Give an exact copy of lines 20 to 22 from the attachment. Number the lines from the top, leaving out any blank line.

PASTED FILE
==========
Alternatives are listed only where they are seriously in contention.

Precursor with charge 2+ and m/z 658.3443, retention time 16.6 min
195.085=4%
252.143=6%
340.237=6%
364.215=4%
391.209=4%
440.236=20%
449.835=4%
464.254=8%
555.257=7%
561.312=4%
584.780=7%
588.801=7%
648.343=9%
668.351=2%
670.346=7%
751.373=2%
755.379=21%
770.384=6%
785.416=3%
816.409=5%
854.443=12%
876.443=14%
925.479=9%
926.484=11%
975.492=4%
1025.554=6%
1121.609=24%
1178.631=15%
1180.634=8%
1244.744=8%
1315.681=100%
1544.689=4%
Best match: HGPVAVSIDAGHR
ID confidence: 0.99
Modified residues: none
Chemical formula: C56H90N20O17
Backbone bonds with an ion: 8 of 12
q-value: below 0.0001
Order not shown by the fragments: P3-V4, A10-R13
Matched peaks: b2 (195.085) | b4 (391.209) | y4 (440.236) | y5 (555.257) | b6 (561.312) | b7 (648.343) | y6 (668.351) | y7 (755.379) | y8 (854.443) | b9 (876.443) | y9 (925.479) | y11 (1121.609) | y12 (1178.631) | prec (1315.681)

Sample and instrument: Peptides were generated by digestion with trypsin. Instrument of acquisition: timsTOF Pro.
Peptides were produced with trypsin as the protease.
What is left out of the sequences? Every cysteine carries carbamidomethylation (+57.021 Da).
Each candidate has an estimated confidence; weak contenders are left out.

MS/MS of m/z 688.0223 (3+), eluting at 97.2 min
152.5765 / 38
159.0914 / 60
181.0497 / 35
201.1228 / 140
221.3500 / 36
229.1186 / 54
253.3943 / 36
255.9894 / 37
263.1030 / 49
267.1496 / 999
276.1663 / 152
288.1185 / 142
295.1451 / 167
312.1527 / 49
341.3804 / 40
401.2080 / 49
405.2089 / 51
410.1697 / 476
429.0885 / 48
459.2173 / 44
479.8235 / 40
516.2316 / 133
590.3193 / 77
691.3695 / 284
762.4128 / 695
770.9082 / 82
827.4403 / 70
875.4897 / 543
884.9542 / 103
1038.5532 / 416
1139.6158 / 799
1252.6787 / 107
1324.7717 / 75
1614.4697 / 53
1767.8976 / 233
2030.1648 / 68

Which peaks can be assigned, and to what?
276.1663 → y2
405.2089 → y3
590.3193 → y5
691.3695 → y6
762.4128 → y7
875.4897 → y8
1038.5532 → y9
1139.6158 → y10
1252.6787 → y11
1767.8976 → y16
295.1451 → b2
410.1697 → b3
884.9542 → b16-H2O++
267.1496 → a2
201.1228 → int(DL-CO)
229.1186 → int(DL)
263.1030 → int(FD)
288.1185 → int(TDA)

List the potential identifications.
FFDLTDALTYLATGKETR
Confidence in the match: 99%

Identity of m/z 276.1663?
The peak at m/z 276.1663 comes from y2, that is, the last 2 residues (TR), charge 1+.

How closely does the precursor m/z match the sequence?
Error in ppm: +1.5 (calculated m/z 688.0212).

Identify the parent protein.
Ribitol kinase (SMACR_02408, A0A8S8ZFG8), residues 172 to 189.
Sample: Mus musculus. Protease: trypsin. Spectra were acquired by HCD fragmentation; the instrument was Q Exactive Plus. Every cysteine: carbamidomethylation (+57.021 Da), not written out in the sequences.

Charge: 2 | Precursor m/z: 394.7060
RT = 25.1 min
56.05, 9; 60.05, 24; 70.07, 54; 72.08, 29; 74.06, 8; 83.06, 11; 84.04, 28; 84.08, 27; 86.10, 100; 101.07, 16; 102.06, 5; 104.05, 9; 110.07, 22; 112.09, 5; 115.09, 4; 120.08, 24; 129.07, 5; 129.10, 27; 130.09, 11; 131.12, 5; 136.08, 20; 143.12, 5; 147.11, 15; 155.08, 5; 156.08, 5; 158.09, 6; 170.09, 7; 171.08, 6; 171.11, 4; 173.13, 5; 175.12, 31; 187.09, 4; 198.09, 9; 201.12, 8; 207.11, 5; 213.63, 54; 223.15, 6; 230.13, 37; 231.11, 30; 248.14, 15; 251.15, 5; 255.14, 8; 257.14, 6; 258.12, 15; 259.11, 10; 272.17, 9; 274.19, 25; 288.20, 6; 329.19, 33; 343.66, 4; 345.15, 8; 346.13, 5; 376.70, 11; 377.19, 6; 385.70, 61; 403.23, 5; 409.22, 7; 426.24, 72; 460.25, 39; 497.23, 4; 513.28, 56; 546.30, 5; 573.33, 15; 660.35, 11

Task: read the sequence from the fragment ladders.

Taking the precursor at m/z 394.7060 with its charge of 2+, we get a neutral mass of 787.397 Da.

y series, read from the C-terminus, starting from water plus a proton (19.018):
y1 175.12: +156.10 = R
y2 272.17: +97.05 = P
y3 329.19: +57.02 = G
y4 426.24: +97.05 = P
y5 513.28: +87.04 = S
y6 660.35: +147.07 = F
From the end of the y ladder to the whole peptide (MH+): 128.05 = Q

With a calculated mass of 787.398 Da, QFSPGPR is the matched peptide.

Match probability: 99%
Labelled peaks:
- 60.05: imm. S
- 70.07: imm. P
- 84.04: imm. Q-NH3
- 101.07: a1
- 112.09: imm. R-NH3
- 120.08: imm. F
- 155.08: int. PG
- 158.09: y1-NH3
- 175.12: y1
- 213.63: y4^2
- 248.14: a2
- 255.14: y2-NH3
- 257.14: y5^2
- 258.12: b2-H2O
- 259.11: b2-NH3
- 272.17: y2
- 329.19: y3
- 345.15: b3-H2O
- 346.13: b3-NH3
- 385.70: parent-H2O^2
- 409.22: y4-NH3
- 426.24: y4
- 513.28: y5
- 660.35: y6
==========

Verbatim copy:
770.384=6%
785.416=3%
816.409=5%